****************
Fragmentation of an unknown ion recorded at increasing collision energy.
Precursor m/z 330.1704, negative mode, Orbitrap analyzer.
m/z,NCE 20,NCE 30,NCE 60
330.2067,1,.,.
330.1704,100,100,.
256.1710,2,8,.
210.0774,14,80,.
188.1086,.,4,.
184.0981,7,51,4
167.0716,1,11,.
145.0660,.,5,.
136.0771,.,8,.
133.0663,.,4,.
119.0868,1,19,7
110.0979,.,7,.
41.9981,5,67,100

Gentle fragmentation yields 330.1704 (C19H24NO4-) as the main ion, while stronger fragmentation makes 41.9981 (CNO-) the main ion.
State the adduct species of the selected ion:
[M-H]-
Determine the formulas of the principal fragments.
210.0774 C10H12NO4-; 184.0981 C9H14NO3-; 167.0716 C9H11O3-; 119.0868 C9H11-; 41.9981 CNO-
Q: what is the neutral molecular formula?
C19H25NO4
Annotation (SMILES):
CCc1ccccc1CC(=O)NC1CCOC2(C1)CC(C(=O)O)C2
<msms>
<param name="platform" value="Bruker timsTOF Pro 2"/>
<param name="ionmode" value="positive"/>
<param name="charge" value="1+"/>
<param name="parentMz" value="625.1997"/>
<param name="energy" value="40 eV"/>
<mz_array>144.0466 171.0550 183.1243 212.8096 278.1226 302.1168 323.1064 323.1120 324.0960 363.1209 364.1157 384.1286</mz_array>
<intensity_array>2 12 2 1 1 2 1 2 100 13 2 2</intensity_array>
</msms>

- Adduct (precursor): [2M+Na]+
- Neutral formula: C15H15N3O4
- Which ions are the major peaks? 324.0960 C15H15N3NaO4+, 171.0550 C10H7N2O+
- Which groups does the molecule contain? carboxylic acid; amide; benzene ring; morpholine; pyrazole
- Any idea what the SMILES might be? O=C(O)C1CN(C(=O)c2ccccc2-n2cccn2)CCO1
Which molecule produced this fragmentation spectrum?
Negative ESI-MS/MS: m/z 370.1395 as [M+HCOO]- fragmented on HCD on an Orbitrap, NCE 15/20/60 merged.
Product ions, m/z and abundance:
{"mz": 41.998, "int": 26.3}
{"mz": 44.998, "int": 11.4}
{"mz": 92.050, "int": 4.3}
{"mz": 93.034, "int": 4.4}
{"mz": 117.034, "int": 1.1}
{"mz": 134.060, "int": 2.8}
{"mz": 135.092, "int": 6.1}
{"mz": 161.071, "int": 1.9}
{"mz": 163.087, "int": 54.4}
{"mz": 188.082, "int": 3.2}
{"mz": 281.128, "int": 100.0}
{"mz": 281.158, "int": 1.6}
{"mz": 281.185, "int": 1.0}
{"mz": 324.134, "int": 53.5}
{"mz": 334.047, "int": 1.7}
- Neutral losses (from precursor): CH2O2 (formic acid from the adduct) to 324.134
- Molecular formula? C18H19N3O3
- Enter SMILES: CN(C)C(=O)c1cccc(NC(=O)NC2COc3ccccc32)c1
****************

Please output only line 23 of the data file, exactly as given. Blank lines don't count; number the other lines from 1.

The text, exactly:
C19H25NO4